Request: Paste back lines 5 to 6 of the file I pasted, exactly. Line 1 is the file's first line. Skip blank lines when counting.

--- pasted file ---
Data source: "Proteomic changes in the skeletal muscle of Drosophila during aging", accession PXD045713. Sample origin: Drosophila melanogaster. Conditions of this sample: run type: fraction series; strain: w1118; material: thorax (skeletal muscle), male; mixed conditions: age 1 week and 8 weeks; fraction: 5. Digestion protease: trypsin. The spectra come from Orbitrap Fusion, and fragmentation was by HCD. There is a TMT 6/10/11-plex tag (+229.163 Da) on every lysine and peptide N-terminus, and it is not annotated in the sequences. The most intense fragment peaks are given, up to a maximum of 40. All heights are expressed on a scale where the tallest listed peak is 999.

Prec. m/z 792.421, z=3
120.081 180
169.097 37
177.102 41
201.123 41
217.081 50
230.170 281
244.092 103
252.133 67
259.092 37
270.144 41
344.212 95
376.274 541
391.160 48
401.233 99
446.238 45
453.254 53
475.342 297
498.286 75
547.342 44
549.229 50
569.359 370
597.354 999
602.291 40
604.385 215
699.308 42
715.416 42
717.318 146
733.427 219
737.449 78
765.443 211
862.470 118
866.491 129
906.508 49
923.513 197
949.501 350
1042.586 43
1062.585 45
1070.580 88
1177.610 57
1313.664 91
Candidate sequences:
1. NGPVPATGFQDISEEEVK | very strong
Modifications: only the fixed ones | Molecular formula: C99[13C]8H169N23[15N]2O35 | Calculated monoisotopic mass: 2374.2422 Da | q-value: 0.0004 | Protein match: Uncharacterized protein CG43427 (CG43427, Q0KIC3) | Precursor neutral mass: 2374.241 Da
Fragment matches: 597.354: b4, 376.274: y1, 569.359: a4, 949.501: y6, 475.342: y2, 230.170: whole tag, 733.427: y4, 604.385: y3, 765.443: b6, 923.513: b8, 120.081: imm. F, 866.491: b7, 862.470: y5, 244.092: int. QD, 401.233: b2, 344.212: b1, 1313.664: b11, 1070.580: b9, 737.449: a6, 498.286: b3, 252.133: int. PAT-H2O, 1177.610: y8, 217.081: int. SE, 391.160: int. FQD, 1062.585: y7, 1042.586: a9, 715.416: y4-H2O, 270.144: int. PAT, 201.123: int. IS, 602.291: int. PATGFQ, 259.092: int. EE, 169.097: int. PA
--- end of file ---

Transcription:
177.102 41
201.123 41